The machines have taken over the world and they are now in control of people’s lives.
Sounds like a Terminator movie but I am not talking about SkyNet. I am referring to the small handheld device that controls the lives of millions of Americans. The smartphone.
From affordable models by Motorola and Samsung, to more expensive techie favorites like iPhone and Blackberry, the smartphone has become the “it” device in 2010 and 2011. It’s your organizer, computer, access to social media and the Internet, and oh… it’s also your mobile phone.
That is why it has become the ultimate business communication tool for the 21st century worker. Now that employees no longer have to be confined in the office to be productive, the smartphone’s portability and advanced features have changed the way companies do business. In fact, according to a RingCentral survey last April 2010, it is the one thing that business owners can’t live without (strangely tied with intimate relationships at 40%).
However, the same study also showed the limitations of this life-changing (controlling) device. According to the survey, even if business owners cannot live without their smartphones, majority (63%) of the respondents still choose to use their personal computer for business than their smartphones.
One of the reasons for the contradicting results is the size of these handheld devices. For once, their size has also become its disadvantage. For all the things that you can do with a smartphone, you would still have to deal with “small” issues.
Issues such as small screen and small keypad – for all the innovations the smartphone has reached as a handheld computer, it still cannot replace the personal computer. By virtue of having the bigger screen where you can create and perform presentations, the PC automatically has the advantage over the smartphone. This is probably the reason why the tablet, specifically the iPad, was developed.
Upon its launch, the iPad was hailed as the new device to have. And why not, it combines the portability of the smartphone with its slim and keyboard less design with the PC’s functionality, i.e. the wide screen.
As a result, other manufacturers have produced their own version of the tablet PC. And some tech gurus have even predicted that these innovative devices will soon replace the desktop PC. Though we have to wait and see about that, what we can be sure of is that businesses, big or small, have noticed its advantages.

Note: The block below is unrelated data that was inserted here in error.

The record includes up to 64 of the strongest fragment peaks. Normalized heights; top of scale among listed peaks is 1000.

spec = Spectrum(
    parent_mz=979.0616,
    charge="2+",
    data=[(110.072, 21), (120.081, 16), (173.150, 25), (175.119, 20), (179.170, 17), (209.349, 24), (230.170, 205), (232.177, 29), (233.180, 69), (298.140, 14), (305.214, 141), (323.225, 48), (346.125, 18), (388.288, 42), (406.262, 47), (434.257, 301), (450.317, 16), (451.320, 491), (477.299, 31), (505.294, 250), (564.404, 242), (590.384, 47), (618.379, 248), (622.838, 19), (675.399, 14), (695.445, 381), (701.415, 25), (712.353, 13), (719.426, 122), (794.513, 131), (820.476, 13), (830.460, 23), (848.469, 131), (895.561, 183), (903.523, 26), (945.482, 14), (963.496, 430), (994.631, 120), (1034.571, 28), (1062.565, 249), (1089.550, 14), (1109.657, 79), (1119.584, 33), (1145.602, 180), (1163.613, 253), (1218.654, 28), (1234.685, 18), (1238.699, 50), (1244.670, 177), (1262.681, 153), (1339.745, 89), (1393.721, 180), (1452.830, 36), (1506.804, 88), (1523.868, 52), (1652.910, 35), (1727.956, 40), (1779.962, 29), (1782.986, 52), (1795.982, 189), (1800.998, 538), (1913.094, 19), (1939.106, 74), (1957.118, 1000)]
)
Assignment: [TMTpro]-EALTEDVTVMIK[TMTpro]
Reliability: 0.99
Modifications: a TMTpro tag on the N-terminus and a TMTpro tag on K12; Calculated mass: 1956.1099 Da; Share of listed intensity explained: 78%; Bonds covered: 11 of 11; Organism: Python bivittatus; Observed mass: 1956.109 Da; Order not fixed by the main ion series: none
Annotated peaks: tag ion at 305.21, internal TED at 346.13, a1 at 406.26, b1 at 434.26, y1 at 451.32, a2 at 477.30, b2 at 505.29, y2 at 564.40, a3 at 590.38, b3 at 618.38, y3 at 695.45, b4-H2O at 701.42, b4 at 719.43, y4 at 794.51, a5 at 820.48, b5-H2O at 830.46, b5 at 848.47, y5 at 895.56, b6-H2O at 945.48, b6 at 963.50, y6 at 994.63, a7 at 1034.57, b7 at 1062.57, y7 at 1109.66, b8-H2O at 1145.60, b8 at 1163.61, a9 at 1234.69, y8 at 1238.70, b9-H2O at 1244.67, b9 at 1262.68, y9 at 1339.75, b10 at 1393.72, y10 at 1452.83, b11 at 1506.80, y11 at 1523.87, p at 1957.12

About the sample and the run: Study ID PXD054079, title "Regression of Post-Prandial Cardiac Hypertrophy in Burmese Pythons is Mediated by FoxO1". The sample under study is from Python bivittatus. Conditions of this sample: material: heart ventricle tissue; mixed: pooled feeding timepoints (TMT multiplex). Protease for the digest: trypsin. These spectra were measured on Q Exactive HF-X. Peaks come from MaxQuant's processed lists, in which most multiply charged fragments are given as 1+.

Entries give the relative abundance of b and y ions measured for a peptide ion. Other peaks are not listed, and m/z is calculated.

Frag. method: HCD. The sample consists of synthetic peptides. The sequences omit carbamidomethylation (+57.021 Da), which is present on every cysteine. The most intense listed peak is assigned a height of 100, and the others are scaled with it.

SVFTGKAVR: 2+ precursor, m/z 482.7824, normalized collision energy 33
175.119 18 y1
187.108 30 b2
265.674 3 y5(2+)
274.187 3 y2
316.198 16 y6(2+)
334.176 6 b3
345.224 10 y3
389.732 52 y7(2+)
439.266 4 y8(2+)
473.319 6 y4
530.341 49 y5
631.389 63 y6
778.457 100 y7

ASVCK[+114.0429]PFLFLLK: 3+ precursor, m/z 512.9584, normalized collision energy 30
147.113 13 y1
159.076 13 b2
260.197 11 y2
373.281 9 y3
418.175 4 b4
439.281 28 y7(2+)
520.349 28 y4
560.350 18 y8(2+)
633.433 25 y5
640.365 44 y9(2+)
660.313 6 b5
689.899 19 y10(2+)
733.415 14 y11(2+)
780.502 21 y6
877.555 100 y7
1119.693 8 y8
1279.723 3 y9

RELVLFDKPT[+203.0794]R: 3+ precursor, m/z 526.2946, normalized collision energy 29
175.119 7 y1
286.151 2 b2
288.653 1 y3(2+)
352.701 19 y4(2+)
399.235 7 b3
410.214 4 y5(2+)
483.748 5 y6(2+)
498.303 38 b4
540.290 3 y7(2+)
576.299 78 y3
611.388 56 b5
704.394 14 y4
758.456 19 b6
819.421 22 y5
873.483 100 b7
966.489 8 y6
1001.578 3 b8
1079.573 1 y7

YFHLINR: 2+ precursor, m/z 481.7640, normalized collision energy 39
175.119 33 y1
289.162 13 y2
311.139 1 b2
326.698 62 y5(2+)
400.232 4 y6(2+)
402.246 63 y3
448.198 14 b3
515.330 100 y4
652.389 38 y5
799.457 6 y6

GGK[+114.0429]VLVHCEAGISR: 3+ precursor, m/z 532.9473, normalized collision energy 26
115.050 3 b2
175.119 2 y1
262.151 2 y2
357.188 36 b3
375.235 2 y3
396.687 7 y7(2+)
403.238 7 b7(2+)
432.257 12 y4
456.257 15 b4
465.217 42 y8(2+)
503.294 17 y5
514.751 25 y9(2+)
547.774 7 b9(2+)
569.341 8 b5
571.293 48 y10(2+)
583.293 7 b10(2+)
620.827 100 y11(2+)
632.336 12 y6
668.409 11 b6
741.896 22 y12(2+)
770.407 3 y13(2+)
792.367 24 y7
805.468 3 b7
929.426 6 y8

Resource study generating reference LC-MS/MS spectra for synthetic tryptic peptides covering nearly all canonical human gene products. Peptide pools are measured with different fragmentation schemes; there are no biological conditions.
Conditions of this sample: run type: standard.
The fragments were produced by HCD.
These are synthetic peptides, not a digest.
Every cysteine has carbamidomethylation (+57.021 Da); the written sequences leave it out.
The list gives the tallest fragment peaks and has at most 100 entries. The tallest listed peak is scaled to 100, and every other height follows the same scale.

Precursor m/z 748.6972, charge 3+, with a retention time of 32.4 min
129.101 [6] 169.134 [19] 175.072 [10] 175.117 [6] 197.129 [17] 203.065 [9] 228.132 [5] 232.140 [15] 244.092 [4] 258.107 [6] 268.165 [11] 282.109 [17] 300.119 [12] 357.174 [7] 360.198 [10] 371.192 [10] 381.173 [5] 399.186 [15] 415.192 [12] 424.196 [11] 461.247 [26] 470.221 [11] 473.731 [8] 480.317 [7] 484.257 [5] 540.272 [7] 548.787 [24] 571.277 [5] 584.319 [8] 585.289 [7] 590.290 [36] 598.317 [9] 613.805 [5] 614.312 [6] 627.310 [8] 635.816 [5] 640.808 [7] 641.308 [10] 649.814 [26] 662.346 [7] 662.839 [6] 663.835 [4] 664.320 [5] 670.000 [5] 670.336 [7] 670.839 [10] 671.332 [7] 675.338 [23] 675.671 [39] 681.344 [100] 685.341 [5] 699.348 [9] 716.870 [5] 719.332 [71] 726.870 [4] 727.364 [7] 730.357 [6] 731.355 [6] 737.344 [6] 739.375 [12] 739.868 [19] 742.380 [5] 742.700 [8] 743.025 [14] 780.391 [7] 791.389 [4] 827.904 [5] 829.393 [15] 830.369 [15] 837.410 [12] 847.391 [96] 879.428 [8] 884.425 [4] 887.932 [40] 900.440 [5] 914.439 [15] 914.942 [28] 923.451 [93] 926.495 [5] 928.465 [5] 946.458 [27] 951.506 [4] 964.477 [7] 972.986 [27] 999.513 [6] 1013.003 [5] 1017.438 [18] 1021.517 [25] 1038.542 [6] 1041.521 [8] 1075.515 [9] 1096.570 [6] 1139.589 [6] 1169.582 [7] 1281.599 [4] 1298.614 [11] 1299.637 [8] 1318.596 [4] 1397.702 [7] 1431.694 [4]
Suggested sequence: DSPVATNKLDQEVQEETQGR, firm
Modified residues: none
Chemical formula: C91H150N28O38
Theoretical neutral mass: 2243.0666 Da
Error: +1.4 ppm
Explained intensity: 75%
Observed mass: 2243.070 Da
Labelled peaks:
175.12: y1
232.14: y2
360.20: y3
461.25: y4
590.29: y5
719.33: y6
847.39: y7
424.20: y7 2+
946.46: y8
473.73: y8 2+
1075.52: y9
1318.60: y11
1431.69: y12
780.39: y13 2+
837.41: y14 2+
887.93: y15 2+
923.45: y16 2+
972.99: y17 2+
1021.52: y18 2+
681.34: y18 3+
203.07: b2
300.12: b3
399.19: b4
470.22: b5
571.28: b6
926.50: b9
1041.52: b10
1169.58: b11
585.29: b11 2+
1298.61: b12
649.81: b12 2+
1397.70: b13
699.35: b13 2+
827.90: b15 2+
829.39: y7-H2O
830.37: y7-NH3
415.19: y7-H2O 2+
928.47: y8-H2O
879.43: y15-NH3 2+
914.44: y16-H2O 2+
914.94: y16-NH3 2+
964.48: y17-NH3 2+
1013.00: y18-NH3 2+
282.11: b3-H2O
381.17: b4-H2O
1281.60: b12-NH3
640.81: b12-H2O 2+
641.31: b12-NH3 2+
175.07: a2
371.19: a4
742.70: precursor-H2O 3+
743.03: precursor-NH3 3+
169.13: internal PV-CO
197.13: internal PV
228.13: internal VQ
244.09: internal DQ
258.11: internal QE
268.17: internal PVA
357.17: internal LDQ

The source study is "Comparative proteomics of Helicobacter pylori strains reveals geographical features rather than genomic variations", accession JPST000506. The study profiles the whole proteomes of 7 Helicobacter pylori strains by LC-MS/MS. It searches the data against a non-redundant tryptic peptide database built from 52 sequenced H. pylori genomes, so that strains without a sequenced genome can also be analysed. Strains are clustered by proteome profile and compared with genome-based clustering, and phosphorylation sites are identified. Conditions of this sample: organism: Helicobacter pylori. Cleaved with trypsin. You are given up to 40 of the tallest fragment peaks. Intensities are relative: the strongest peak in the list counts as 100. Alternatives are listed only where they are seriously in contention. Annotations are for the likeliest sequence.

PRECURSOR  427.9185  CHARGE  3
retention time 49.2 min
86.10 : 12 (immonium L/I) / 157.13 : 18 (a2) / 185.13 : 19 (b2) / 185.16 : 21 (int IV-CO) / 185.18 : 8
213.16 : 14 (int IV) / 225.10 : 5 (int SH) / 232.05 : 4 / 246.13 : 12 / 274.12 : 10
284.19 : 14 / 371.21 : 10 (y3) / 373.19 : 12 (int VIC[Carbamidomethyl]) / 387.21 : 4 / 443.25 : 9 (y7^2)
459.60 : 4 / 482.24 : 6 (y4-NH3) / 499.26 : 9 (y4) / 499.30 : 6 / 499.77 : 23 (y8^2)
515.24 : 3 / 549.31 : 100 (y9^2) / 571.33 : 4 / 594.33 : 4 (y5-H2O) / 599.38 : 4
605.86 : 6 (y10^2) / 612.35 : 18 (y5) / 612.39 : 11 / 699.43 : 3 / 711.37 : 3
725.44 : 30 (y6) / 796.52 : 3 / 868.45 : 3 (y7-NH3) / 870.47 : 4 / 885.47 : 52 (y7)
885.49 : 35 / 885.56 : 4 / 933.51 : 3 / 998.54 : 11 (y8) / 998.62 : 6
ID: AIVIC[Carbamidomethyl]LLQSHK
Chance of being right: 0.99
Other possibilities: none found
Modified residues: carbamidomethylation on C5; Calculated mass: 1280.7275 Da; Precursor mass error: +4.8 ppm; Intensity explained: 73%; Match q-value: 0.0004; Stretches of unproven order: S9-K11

In fact according to a study made by the NPD Group, 75% of small and medium scale businesses are poised to purchase more tablets for their respective companies this year. Of course, as the pioneer and the most popular tablet brand, Apple’s iPad is the one most businesses are considering.
So will the tablet overtake both the smartphone and the PC at the business communications front? Well it has all the potential to, at least for mobile businesses and employees, though it has its own limitations. The PC will not be going away yet because most businesses will still be run in a fixed office and keyboard typing is still more efficient than typing on an on-screen keyboard. In addition, the tablet is not a phone (though it can be with VoIP functions) so people will still be using their smartphones for making and receiving calls. Plus, the smartphone still beats the tablet in terms of portability; so barring the need for a wider screen, it will still be the device of choice for mobile employees.
However, with unified messaging (integration of non-real time communication tools like Internet fax, voicemail, and email), its wide screen for clearer presentations and video conferencing capabilities, the tablet gains the upper hand over both. For businesses whose profits depend on their people in the field, the tablet becomes an invaluable tool to have at their disposal.